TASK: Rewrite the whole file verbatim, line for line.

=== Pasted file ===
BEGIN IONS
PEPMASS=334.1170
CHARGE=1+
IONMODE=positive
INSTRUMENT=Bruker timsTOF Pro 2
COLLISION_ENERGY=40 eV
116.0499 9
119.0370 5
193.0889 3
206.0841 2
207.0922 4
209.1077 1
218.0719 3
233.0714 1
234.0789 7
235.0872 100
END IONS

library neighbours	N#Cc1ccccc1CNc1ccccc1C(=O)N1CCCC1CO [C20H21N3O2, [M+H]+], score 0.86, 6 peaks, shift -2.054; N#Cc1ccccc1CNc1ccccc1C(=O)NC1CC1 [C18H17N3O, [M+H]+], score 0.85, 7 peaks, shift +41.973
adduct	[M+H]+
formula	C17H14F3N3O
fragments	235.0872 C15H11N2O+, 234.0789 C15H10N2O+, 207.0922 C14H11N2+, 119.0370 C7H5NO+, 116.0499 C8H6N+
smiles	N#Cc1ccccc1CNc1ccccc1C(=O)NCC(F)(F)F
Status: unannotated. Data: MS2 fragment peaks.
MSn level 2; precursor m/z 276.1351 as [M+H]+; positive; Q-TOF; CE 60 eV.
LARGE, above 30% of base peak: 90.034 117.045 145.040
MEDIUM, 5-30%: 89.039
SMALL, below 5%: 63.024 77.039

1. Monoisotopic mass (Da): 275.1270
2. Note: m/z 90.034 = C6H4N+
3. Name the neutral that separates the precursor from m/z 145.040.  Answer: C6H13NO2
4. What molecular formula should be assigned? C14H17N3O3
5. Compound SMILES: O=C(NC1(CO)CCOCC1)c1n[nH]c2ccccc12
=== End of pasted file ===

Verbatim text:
BEGIN IONS
PEPMASS=334.1170
CHARGE=1+
IONMODE=positive
INSTRUMENT=Bruker timsTOF Pro 2
COLLISION_ENERGY=40 eV
116.0499 9
119.0370 5
193.0889 3
206.0841 2
207.0922 4
209.1077 1
218.0719 3
233.0714 1
234.0789 7
235.0872 100
END IONS

library neighbours	N#Cc1ccccc1CNc1ccccc1C(=O)N1CCCC1CO [C20H21N3O2, [M+H]+], score 0.86, 6 peaks, shift -2.054; N#Cc1ccccc1CNc1ccccc1C(=O)NC1CC1 [C18H17N3O, [M+H]+], score 0.85, 7 peaks, shift +41.973
adduct	[M+H]+
formula	C17H14F3N3O
fragments	235.0872 C15H11N2O+, 234.0789 C15H10N2O+, 207.0922 C14H11N2+, 119.0370 C7H5NO+, 116.0499 C8H6N+
smiles	N#Cc1ccccc1CNc1ccccc1C(=O)NCC(F)(F)F
Status: unannotated. Data: MS2 fragment peaks.
MSn level 2; precursor m/z 276.1351 as [M+H]+; positive; Q-TOF; CE 60 eV.
LARGE, above 30% of base peak: 90.034 117.045 145.040
MEDIUM, 5-30%: 89.039
SMALL, below 5%: 63.024 77.039

1. Monoisotopic mass (Da): 275.1270
2. Note: m/z 90.034 = C6H4N+
3. Name the neutral that separates the precursor from m/z 145.040.  Answer: C6H13NO2
4. What molecular formula should be assigned? C14H17N3O3
5. Compound SMILES: O=C(NC1(CO)CCOCC1)c1n[nH]c2ccccc12